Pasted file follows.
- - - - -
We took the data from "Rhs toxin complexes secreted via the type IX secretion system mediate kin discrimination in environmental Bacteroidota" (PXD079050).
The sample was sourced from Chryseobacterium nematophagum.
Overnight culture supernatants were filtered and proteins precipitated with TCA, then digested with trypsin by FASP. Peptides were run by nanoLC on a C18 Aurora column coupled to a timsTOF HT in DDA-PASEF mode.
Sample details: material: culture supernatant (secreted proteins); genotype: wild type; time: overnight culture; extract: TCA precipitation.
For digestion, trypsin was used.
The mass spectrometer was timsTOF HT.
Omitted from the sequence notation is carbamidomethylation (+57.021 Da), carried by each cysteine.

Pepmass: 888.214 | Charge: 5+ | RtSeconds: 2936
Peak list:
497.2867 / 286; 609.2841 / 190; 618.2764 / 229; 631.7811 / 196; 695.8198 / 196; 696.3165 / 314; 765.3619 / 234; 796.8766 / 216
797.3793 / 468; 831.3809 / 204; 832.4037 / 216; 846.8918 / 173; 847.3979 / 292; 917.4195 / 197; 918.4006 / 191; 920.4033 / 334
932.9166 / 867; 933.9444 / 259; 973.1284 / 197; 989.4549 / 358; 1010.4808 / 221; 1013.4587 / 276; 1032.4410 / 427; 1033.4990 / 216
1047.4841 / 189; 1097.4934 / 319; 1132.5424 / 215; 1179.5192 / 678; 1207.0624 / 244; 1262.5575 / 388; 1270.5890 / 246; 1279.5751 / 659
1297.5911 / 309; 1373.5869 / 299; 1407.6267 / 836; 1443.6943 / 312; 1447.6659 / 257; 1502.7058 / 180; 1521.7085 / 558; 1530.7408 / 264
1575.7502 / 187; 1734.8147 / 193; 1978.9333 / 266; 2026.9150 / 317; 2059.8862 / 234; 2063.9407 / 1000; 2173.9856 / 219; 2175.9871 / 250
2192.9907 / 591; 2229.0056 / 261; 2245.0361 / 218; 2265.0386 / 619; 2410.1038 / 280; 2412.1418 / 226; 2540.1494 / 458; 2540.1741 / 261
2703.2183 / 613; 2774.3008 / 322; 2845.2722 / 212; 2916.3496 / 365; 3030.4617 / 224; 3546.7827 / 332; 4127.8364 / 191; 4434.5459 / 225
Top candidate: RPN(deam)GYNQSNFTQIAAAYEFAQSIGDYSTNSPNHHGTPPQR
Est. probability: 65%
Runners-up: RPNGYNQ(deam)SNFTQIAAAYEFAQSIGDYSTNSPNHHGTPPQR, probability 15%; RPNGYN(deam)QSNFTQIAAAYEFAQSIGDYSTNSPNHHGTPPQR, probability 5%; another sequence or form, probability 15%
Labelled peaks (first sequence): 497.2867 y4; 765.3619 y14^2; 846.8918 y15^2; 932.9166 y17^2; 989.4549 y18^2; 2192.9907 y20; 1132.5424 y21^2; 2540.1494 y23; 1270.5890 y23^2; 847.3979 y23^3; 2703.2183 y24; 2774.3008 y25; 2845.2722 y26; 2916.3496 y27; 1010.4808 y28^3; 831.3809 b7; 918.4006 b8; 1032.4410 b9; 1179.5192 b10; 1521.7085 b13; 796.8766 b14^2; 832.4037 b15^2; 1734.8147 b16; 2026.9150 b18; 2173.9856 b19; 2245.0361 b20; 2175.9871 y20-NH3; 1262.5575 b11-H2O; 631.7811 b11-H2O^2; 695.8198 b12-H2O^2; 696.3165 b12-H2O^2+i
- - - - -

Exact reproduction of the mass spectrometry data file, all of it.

We took the data from "Rhs toxin complexes secreted via the type IX secretion system mediate kin discrimination in environmental Bacteroidota" (PXD079050).
The sample was sourced from Chryseobacterium nematophagum.
Overnight culture supernatants were filtered and proteins precipitated with TCA, then digested with trypsin by FASP. Peptides were run by nanoLC on a C18 Aurora column coupled to a timsTOF HT in DDA-PASEF mode.
Sample details: material: culture supernatant (secreted proteins); genotype: wild type; time: overnight culture; extract: TCA precipitation.
For digestion, trypsin was used.
The mass spectrometer was timsTOF HT.
Omitted from the sequence notation is carbamidomethylation (+57.021 Da), carried by each cysteine.

Pepmass: 888.214 | Charge: 5+ | RtSeconds: 2936
Peak list:
497.2867 / 286; 609.2841 / 190; 618.2764 / 229; 631.7811 / 196; 695.8198 / 196; 696.3165 / 314; 765.3619 / 234; 796.8766 / 216
797.3793 / 468; 831.3809 / 204; 832.4037 / 216; 846.8918 / 173; 847.3979 / 292; 917.4195 / 197; 918.4006 / 191; 920.4033 / 334
932.9166 / 867; 933.9444 / 259; 973.1284 / 197; 989.4549 / 358; 1010.4808 / 221; 1013.4587 / 276; 1032.4410 / 427; 1033.4990 / 216
1047.4841 / 189; 1097.4934 / 319; 1132.5424 / 215; 1179.5192 / 678; 1207.0624 / 244; 1262.5575 / 388; 1270.5890 / 246; 1279.5751 / 659
1297.5911 / 309; 1373.5869 / 299; 1407.6267 / 836; 1443.6943 / 312; 1447.6659 / 257; 1502.7058 / 180; 1521.7085 / 558; 1530.7408 / 264
1575.7502 / 187; 1734.8147 / 193; 1978.9333 / 266; 2026.9150 / 317; 2059.8862 / 234; 2063.9407 / 1000; 2173.9856 / 219; 2175.9871 / 250
2192.9907 / 591; 2229.0056 / 261; 2245.0361 / 218; 2265.0386 / 619; 2410.1038 / 280; 2412.1418 / 226; 2540.1494 / 458; 2540.1741 / 261
2703.2183 / 613; 2774.3008 / 322; 2845.2722 / 212; 2916.3496 / 365; 3030.4617 / 224; 3546.7827 / 332; 4127.8364 / 191; 4434.5459 / 225
Top candidate: RPN(deam)GYNQSNFTQIAAAYEFAQSIGDYSTNSPNHHGTPPQR
Est. probability: 65%
Runners-up: RPNGYNQ(deam)SNFTQIAAAYEFAQSIGDYSTNSPNHHGTPPQR, probability 15%; RPNGYN(deam)QSNFTQIAAAYEFAQSIGDYSTNSPNHHGTPPQR, probability 5%; another sequence or form, probability 15%
Labelled peaks (first sequence): 497.2867 y4; 765.3619 y14^2; 846.8918 y15^2; 932.9166 y17^2; 989.4549 y18^2; 2192.9907 y20; 1132.5424 y21^2; 2540.1494 y23; 1270.5890 y23^2; 847.3979 y23^3; 2703.2183 y24; 2774.3008 y25; 2845.2722 y26; 2916.3496 y27; 1010.4808 y28^3; 831.3809 b7; 918.4006 b8; 1032.4410 b9; 1179.5192 b10; 1521.7085 b13; 796.8766 b14^2; 832.4037 b15^2; 1734.8147 b16; 2026.9150 b18; 2173.9856 b19; 2245.0361 b20; 2175.9871 y20-NH3; 1262.5575 b11-H2O; 631.7811 b11-H2O^2; 695.8198 b12-H2O^2; 696.3165 b12-H2O^2+i